As always, Hal Crowther shows us his journalistic skill by crafting an intelligent and factual assessment that puts words to the screaming in my head ("The elephants in the room," Feb. 13). Keep it coming.
In a reply published Feb. 20 ("Crowther: Preaching to the choir about Republicans," Back Talk), Peter Aitken berates Crowther for "preaching to the choir" and presenting a "shrill, scolding and insulting tone," but then admits the column "has the facts right."
After voters elected George W. Bush for a second term, I stopped deluding myself that polite talk and reasoned argument would somehow "change their opinions (and votes)," as Aitken puts it. We are dealing with a voter profile than needs to learn the hard truth from direct experience, because no amount of polished journalism will penetrate a Republican base that its own leaders think is "even dumber."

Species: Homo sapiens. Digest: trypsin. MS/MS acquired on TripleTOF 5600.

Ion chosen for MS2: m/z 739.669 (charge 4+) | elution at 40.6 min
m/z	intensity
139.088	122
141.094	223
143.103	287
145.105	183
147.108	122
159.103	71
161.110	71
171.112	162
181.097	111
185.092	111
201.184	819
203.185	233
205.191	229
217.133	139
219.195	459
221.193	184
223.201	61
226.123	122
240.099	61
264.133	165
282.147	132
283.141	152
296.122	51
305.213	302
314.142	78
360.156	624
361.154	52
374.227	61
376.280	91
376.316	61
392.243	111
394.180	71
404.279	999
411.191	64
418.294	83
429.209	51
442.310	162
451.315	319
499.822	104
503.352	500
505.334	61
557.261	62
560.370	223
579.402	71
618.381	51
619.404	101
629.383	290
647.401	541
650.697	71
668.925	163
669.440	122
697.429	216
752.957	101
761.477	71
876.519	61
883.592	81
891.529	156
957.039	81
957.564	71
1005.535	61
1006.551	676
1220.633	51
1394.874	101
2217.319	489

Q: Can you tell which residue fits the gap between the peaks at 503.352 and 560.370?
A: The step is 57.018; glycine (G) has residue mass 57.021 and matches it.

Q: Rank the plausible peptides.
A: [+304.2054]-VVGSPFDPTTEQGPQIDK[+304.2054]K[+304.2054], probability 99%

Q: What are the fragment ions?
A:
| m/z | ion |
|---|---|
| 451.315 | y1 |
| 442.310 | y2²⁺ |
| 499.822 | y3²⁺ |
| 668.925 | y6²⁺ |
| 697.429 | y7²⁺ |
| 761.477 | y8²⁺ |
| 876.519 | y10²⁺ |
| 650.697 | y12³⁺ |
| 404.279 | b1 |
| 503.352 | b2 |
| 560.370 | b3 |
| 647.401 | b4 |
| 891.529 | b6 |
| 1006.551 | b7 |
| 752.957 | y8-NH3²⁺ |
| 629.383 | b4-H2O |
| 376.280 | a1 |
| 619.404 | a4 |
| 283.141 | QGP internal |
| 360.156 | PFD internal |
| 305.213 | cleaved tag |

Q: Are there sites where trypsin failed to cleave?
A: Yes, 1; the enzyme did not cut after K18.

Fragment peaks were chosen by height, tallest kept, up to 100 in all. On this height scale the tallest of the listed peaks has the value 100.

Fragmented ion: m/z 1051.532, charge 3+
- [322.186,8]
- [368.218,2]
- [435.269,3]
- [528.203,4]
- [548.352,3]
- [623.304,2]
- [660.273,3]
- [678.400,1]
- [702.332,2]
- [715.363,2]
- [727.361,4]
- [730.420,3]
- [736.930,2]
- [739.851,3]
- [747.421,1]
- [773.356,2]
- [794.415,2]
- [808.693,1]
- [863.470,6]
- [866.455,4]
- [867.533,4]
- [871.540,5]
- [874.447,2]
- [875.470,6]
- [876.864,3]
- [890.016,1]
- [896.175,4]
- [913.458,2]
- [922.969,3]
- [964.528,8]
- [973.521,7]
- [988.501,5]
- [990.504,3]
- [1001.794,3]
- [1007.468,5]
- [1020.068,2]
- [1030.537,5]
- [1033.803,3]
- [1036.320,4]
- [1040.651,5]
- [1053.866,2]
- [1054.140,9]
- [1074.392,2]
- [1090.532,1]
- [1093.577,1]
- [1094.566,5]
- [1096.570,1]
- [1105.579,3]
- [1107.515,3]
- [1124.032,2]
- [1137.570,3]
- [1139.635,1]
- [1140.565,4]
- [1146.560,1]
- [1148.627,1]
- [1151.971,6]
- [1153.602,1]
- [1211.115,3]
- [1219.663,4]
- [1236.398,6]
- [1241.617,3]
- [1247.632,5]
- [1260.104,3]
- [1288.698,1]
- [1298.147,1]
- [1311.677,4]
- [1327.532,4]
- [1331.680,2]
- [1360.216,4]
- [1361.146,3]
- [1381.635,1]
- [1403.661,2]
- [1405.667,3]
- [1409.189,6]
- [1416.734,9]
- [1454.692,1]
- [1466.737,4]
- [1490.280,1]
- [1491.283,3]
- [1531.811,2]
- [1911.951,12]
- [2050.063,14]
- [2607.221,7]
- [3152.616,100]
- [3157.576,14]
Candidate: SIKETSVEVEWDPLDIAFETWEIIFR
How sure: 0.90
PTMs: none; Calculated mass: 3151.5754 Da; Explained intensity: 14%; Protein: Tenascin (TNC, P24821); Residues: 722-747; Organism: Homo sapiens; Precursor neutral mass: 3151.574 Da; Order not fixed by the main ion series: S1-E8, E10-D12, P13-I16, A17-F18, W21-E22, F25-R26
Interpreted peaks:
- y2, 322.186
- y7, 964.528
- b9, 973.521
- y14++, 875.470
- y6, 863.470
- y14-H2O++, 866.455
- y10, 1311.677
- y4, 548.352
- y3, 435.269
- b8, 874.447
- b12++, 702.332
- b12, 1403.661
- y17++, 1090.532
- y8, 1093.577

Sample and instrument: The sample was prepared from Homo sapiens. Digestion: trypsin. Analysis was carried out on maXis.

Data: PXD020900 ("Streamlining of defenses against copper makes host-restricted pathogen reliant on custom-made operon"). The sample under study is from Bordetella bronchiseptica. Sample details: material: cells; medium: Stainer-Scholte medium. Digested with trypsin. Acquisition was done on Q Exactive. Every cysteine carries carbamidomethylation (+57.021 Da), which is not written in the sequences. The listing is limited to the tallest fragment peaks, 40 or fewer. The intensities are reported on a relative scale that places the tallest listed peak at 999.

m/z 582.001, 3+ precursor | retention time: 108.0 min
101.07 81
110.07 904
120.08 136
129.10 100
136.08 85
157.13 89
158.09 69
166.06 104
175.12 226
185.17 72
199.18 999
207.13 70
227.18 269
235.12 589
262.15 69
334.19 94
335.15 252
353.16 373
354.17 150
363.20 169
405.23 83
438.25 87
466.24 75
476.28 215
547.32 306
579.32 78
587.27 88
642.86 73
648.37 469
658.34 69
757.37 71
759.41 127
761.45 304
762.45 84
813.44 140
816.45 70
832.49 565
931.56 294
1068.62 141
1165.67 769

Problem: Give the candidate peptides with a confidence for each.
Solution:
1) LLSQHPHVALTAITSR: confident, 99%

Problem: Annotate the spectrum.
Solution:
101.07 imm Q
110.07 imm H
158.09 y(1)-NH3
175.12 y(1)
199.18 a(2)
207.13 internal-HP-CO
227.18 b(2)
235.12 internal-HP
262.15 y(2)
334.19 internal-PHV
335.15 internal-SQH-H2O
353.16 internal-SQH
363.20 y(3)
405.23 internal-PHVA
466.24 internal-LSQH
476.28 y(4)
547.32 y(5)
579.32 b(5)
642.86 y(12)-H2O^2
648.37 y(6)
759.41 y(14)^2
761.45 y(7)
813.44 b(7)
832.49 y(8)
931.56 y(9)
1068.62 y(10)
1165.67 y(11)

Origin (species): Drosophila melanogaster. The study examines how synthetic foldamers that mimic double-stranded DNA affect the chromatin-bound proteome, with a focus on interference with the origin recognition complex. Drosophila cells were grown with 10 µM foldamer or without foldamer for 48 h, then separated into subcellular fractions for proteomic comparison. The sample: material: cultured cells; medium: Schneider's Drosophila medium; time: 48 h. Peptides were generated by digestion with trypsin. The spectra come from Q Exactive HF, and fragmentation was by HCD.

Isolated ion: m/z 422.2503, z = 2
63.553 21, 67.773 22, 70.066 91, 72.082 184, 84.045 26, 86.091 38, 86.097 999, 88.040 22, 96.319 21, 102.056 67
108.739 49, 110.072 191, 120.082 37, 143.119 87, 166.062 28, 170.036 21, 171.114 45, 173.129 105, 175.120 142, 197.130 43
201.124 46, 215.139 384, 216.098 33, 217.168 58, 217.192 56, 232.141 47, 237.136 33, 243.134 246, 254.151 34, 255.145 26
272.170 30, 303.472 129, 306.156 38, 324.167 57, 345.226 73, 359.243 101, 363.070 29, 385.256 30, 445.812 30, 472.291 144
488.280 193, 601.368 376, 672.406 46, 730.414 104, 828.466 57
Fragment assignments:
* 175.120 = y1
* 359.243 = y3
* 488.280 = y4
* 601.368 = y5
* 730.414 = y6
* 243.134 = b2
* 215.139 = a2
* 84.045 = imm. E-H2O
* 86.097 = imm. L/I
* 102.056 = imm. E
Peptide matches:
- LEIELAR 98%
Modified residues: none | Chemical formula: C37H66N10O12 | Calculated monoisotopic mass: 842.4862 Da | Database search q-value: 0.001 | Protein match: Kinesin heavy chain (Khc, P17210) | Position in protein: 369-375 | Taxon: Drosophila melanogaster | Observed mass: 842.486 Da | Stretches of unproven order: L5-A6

For Aitken then to accuse Crowther of being "no different from those such as Rush Limbaugh and Ann Coulter" is just what Fox News (fair and balanced) loves to hear: that the "right," which the essay describes, actually has a valid point of view and that moderates have bought into the fallacy that all opinions should have merit.
Our prostituted, for-profit political system has found what works. That is: Never underestimate the power of a large number of stupid people acting together.
For the most part, voters can't handle the truth.